As COVID-19 bore down across Canada and the rest of the world, life changed in an instant. The National Hockey League suspended its season, social distancing began, and healthcare facilities everywhere saw a sudden, worrisome increase in admissions that few could have ever predicted.
On the frontlines at CHEO, a prominent children’s hospital in Ottawa serving eastern Ontario and western Quebec, Dr. Anna-Theresa Lobos was witnessing the burden on healthcare systems firsthand. Considering what her colleagues in other countries were enduring, especially in Italy, Spain, and China, she grew increasingly concerned that Canada’s providers would run out of personal protective equipment (PPE).
We usually use around 5,000 masks with visors per week.
“We knew the government was doing everything it could to secure PPE, but we had a fear of being faced with going to work without the right equipment,” said Lobos, Critical Care Physician and Medical Director of CHEO’s Medical Emergency Team. “We usually use around 5,000 masks with visors per week. We were really worried we were going to run out of PPE during the pandemic if we didn’t come up with different strategies.”
At the same time, CHEO had just implemented a universal masking policy to further protect its staff, patients, and partners. This meant that at all times, all healthcare providers—without exception—must wear masks with either visors or face shields, increasing the demand for PPE even more.
“There were so many unknowns, so to complement the government’s efforts, we began researching what PPE could be reused or decontaminated, specifically N95 masks,” explained Lobos. “We also looked at 3D printing materials, and based on our findings, face shields seemed like the most logical place to start.”
An initial pool of community volunteers began making face shields for CHEO, utilizing 3D printers in the community to produce three to four per hour. According to Lobos, face shields are crucial in protecting providers’ eyes, mouth, and face, and they can even prolong the life of the masks worn underneath.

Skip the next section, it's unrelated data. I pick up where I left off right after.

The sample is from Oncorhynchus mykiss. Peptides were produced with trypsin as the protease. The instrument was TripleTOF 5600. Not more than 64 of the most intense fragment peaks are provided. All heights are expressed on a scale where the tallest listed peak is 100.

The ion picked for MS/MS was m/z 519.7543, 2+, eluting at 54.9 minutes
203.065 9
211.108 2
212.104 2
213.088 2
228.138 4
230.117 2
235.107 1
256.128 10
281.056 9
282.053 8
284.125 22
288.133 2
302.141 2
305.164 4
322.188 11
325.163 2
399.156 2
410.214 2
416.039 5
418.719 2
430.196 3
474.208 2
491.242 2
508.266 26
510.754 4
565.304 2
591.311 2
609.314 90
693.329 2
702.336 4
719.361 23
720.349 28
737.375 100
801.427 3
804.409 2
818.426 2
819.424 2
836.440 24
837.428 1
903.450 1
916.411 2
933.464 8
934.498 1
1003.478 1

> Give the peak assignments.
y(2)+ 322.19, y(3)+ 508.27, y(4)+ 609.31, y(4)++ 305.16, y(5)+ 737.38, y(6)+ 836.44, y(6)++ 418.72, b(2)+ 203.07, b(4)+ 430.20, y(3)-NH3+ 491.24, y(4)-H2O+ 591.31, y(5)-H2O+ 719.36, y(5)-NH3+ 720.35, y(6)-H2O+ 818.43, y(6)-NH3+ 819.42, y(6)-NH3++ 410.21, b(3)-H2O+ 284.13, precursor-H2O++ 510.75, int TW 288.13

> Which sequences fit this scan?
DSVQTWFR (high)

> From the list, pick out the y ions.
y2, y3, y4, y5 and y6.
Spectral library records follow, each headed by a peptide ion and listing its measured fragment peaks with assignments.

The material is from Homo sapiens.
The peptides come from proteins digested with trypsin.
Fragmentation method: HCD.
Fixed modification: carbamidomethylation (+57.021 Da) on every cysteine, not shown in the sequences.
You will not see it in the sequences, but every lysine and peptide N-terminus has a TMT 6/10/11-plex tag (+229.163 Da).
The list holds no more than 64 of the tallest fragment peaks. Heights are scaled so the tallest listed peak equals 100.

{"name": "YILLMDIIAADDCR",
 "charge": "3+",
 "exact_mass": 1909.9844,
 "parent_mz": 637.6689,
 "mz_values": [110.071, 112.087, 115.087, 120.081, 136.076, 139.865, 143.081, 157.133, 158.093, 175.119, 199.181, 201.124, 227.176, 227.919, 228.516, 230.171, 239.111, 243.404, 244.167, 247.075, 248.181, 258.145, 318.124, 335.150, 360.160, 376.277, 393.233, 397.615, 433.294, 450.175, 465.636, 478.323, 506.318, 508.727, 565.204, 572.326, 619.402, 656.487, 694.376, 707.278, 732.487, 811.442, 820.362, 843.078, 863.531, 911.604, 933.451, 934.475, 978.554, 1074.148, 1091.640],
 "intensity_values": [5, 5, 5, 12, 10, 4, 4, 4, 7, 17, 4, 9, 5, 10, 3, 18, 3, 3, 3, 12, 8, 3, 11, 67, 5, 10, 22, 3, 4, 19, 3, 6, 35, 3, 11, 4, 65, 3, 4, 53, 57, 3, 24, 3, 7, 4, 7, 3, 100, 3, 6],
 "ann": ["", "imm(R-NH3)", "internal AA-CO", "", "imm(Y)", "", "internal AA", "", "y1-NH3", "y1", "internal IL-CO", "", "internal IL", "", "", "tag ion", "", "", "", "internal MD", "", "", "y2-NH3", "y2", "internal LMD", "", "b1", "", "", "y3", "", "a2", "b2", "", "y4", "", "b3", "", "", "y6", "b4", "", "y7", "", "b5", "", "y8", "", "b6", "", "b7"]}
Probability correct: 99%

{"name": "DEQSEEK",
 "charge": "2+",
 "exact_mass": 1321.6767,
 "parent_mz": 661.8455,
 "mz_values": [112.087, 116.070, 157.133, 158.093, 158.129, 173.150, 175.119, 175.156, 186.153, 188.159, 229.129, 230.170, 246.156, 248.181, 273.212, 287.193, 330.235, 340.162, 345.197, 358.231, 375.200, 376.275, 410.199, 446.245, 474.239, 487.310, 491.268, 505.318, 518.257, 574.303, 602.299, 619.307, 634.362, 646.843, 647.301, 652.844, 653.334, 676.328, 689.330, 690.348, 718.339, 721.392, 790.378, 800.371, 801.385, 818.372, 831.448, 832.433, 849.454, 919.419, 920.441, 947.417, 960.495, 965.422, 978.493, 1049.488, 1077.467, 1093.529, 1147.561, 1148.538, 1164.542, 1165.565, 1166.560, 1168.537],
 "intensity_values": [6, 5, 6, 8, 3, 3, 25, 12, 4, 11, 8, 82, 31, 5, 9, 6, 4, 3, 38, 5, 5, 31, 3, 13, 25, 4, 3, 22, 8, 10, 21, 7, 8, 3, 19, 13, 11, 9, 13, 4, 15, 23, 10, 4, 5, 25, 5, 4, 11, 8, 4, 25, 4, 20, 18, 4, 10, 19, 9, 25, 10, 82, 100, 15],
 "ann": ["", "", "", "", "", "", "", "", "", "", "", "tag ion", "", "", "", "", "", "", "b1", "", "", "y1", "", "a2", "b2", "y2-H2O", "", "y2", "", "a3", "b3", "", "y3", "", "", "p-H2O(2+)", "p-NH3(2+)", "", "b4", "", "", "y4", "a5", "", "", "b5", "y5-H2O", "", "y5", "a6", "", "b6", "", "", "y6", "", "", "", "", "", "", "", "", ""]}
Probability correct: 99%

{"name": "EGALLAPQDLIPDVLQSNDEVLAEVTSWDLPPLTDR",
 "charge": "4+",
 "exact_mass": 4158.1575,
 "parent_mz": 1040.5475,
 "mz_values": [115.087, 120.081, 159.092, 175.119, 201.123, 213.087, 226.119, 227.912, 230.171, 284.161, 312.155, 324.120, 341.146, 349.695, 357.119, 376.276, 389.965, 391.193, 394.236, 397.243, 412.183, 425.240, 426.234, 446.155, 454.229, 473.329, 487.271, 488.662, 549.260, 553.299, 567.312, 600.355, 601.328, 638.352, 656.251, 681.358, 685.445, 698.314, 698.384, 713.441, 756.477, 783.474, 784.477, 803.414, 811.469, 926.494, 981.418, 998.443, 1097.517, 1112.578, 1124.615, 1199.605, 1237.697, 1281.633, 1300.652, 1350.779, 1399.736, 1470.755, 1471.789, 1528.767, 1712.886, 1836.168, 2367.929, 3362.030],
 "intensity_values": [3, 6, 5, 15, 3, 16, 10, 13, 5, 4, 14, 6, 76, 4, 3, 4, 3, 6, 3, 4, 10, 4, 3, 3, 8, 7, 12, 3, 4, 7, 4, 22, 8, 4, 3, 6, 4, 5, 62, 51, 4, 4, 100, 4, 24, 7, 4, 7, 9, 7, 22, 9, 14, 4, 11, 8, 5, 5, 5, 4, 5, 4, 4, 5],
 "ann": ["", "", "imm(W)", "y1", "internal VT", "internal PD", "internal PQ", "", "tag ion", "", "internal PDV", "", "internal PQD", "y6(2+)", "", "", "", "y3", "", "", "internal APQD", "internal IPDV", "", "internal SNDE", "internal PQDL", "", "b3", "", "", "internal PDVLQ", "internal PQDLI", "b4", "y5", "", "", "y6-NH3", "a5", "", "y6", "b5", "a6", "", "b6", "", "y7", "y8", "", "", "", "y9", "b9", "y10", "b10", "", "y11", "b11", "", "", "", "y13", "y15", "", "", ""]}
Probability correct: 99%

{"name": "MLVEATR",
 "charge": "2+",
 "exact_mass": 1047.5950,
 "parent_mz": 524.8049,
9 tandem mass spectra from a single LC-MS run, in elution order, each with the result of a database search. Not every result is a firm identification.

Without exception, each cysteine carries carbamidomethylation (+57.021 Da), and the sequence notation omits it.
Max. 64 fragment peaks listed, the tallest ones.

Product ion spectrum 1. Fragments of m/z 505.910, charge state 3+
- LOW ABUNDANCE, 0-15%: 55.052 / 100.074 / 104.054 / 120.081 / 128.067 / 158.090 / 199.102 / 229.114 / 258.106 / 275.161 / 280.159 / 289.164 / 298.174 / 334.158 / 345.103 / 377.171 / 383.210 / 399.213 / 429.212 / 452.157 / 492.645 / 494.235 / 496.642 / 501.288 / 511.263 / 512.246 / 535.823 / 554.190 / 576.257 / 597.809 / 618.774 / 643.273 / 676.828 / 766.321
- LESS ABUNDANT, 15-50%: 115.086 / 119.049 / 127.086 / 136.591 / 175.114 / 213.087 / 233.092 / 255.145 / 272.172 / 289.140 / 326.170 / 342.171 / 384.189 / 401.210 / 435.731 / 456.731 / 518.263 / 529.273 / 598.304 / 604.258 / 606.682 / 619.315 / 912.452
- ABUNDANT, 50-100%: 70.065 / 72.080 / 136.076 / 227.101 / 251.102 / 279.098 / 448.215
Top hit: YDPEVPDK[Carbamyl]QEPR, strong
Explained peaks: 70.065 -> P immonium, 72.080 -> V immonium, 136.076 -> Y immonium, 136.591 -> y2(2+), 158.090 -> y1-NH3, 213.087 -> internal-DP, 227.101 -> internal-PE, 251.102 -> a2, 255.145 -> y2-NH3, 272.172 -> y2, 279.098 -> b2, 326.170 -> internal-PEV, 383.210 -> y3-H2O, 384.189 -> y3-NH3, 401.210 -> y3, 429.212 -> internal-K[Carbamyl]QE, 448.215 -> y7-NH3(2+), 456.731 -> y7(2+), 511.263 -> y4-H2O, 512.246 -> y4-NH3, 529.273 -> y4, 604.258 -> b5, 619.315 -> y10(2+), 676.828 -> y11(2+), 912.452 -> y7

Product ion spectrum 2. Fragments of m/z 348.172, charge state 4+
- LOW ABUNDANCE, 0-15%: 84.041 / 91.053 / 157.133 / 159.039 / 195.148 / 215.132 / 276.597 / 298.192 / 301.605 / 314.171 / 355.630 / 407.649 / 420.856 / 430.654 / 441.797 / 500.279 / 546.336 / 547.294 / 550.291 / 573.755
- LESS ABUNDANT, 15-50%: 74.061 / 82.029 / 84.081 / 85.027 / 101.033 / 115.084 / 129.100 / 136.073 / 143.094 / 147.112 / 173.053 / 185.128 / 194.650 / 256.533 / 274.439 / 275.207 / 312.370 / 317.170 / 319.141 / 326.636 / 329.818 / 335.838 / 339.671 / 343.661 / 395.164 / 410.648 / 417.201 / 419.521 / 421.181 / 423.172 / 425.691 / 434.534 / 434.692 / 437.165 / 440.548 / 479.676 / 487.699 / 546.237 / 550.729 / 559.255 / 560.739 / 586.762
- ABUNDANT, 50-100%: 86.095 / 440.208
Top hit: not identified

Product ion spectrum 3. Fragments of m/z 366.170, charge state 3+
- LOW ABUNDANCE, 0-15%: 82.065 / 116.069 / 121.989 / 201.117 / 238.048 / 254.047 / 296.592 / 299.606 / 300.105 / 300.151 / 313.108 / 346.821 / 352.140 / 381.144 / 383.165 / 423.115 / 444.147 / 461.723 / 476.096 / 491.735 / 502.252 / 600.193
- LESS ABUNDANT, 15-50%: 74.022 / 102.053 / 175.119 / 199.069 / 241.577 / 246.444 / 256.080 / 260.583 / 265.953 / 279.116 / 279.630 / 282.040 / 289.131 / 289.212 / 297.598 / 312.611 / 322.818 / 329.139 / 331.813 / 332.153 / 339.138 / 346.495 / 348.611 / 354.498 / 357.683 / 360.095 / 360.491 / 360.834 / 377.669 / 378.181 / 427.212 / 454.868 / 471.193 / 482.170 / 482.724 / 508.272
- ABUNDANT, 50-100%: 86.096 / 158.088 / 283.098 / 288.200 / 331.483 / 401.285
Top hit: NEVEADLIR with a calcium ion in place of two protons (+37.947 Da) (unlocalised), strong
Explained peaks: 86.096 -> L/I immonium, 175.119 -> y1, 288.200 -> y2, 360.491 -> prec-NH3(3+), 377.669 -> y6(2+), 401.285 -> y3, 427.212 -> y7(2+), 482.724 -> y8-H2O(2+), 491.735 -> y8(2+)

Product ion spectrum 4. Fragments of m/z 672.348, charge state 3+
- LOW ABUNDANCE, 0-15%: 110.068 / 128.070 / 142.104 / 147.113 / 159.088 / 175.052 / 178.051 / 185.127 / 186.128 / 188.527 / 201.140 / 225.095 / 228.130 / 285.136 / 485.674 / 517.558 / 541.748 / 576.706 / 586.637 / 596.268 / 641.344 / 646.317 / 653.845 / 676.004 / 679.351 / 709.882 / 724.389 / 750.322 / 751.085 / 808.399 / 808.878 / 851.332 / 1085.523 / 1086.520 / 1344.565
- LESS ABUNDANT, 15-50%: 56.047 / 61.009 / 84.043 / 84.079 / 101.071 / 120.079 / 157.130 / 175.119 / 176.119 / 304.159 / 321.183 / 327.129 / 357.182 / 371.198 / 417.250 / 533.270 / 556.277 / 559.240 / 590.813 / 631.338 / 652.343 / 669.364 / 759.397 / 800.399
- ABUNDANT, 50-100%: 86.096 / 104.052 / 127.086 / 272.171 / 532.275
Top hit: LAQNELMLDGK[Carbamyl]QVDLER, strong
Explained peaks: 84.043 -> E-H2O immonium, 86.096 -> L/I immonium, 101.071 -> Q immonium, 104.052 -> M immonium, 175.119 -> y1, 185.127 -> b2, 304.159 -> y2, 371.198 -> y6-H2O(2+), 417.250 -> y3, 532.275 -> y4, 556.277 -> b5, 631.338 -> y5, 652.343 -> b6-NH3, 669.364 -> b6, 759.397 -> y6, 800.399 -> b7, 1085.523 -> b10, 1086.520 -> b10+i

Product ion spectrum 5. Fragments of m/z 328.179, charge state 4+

Knowing this and seeking to up production, Lobos enlisted the help of longtime family friend Darcy Walsh, Senior Vice President and General Manager of Edelman Ottawa, a global communications marketing firm.
“She asked if I had the connections to get this off the ground,” recalled Walsh, “and I said, ‘Give me a day.’”
In a matter of hours, Walsh reported back to Lobos with great news. He had managed to arrange a call with HP Canada’s President, Mary Ann Yule, and his colleagues at Edelman, as well as former Senators defenceman Brandan Bell and representatives from the Ottawa Senators Foundation.
“I am very familiar with the hard work the Senators organization has always done—not just on the ice, but off the ice in the community,” Walsh said. “I also knew the Ottawa Senators team and Foundation had an existing relationship with CHEO, so it felt like a great partnership right out of the gates.”
On the call, Lobos explained the PPE problem she and her colleagues were facing, not only at CHEO but across the entire community. Met with immediate enthusiasm from all involved, HP Canada committed the use of an industrial, high-definition 3D printer, while the Ottawa Senators Foundation pledged a leading gift.
“What really floored me was how fast we received that initial commitment,” Lobos recalled. “They all just kept saying, ‘We must do this. These are our essential frontline workers, and we need to keep them safe and healthy.’”
We must do this. These are our essential frontline workers, and we need to keep them safe and healthy.